New film “Madame Parliamentarian” raises important questions about the political participation of women in Lebanon

New film “Madame Parliamentarian” raises important questions about the political participation of women in Lebanon

Last week I attended the premiere screening of a new film by Lebanese documentary filmmaker Rouane Itani. Rouane is the founder of Aflama, LLC, an international video production and language services company that has created videos for a variety of clients in non-profit, corporate, educational, and broadcast organizations. “Madame Parliamentarian” is Aflama’s first independent original production.  The premiere was well-attended, and Rouane Itani herself, along with Stephanie Foster, senior policy advisor at the State Department, interacted with the audience for a panel discussion and Q&A afterwards.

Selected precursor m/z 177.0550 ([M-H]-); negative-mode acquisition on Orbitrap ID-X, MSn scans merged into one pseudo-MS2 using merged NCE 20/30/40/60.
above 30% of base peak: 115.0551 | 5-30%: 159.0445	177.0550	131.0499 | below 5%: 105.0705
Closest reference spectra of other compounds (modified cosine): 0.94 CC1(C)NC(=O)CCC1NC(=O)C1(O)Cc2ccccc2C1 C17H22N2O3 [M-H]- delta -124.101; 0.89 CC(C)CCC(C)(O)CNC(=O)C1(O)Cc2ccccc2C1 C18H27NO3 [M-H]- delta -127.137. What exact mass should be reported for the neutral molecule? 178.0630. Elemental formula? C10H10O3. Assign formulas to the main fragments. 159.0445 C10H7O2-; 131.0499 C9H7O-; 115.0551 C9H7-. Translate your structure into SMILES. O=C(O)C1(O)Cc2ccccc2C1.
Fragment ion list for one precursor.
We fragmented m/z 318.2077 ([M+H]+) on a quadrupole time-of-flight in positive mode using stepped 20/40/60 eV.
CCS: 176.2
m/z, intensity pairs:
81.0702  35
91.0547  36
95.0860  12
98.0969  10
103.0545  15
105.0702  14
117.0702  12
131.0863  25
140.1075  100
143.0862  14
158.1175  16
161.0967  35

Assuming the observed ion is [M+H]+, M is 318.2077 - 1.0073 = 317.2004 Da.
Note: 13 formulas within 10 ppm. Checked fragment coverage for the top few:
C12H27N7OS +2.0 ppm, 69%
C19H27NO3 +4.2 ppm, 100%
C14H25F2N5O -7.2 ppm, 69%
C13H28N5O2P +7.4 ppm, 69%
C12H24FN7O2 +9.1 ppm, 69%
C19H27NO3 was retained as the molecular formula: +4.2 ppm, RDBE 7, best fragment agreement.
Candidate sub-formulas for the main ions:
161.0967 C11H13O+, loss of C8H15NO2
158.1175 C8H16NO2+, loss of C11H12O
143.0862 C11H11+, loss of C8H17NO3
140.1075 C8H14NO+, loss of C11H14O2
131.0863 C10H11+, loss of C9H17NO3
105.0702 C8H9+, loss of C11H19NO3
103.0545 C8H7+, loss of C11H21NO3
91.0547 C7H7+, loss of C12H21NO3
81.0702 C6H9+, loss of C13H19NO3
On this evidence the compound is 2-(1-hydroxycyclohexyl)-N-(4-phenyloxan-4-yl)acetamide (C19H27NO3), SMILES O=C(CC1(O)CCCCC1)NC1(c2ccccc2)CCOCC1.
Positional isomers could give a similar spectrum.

I was not expecting to hear much more than I already knew: women are still poorly represented in major institutions of political power in the MENA. This is despite the fact that Turkey has had one of the two female prime ministers to date in the region: Tansu Çiller, who was in office from 1993-96 (the other was Israeli Prime Minister Golda Meir, in office from 1969-74). Çiller was not particularly remembered for her work on women’s issues, or for being particularly supportive of promoting the rise of more women to the heights of political power, and this is one of the questions that the film, and the Q&A session afterwards explored: why do so many women who come to power fail to push the agenda forward on issues of concern to women?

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